The last remaining signatory to the invitation welcoming the Red Army and the Warsaw Pact troops to Czechoslovakia in 1968, Vasil Bilak, died at the prime age of 96 on Wednesday, 5 February, taking some of the truth to the grave with him.
Bilak was the First Secretary of the Communist Party Central Committee back in 1968, and it was supposedly his signature to the invitation, along with four others, that led to the arrival of the unwelcome Russians and 6,300 tanks as part of the Warsaw Pact troops back on 21 August 1968. The occupation was supposed to be a short-term measure in order to stifle the changes that were about to take place in the communist party here at the time. Instead, it changed the shape of Europe forever.
As the last living signatory, hard-line communist Bilak was eventually put up on charges of treason in 2005, but the case was closed as inconclusive in February 2011 by the Attorney General’s Office, essentially as nobody had a copy of the invitation letter and there were no witnesses. Controversial MP Alojz Hlina protested against Bilak by parking a military tank outside his house in 2012, proclaiming how absurd it was that this Bolshevik still lived in a luxury home below the castle, and that he had never been charged for the crime of high treason.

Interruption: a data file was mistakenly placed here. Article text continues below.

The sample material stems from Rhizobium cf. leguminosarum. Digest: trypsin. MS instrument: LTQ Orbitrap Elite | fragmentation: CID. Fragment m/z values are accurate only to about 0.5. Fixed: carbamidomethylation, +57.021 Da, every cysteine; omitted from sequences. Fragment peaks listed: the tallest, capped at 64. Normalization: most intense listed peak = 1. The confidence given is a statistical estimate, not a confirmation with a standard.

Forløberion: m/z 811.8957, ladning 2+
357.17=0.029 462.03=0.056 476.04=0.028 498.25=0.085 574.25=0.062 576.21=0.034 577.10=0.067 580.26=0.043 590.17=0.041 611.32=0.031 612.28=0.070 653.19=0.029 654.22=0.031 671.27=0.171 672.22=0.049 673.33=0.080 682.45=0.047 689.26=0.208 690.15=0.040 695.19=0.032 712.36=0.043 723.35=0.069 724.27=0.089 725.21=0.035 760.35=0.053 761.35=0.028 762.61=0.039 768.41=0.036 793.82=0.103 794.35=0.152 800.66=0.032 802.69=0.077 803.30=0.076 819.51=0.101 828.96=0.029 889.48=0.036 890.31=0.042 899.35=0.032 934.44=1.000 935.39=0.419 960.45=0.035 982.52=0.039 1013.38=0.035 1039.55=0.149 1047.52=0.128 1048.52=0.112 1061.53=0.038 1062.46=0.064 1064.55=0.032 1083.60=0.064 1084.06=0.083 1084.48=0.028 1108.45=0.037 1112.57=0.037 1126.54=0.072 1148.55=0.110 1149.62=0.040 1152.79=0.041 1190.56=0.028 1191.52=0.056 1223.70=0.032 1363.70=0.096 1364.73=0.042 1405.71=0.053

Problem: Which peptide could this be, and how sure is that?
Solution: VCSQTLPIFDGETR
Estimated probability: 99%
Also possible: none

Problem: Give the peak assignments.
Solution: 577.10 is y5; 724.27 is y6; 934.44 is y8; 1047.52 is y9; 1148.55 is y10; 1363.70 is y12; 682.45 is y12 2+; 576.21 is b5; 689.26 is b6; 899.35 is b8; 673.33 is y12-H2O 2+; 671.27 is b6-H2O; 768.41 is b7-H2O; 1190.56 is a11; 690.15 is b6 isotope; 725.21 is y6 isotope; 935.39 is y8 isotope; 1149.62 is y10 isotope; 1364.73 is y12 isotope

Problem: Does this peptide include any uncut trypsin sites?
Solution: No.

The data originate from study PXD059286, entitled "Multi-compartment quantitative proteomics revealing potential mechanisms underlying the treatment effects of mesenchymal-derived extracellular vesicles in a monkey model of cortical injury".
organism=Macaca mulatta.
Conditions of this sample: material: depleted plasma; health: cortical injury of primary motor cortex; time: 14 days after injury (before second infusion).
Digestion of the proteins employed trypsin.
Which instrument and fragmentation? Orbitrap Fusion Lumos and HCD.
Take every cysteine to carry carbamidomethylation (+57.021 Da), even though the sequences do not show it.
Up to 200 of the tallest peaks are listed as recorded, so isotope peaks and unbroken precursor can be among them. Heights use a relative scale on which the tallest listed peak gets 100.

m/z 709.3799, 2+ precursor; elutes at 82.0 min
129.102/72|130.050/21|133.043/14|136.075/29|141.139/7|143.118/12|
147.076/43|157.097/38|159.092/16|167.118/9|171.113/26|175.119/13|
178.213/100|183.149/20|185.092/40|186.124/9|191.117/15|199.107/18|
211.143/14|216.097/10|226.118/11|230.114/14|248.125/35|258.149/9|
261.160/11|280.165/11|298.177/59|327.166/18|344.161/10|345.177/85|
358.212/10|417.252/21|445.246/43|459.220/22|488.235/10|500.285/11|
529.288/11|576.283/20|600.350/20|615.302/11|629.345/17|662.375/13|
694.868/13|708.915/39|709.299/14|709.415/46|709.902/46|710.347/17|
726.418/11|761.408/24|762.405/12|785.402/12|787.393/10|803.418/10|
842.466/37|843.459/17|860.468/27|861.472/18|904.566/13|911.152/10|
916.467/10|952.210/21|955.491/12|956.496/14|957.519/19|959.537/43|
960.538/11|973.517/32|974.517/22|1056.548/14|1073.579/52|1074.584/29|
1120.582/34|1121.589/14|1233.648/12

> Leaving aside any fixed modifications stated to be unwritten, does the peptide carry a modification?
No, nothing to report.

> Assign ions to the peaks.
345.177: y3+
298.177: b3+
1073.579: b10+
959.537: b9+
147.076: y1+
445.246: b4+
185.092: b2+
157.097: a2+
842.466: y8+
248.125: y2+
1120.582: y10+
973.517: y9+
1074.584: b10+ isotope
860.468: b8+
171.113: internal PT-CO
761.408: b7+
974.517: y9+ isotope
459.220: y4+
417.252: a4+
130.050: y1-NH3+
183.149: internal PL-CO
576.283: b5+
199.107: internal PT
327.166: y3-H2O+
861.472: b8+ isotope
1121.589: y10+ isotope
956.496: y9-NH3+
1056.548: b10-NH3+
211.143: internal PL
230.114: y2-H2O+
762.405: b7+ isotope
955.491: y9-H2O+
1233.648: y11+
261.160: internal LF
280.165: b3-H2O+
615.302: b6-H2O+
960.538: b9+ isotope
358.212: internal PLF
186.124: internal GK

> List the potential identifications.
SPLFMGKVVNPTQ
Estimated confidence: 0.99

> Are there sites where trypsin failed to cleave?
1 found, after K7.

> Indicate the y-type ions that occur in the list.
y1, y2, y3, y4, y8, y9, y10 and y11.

Despite several requests, the Russian government has never produced the ‘official invitation’ to invade Czechoslovakia signed by Bilak and his comrades. A request by Prime Minister Iveta Radicova in 2011 addressed to President Vladimir Putin was met by the reply that “if such a document exists in Moscow, I will get it to you”. He never did and now it makes no difference as the case is now also dead. Moscow previously refused to provide it to Slovakia on the grounds that it is an historic piece of heritage.
Another copy of the invitation letter exists in the Prague archives, presented to former Czech President Vaclav Havel in 1992 by then Russian President Boris Yeltsin. Bilak’s signature on it is deemed authentic.
After the Velvet Revolution in November 1989, the new Czechoslovak government wasted no time and negotiated the exodus of the troops in January and February 1990. They ‘extradition’ took a year and a half and saw the exodus of around 100,000 troops, 44,000 of their family members, and all kinds of military equipment (1,120 tanks, 2,505 combat vehicles, 103 aircraft, 173 helicopters, and several thousand tonnes of ammunition).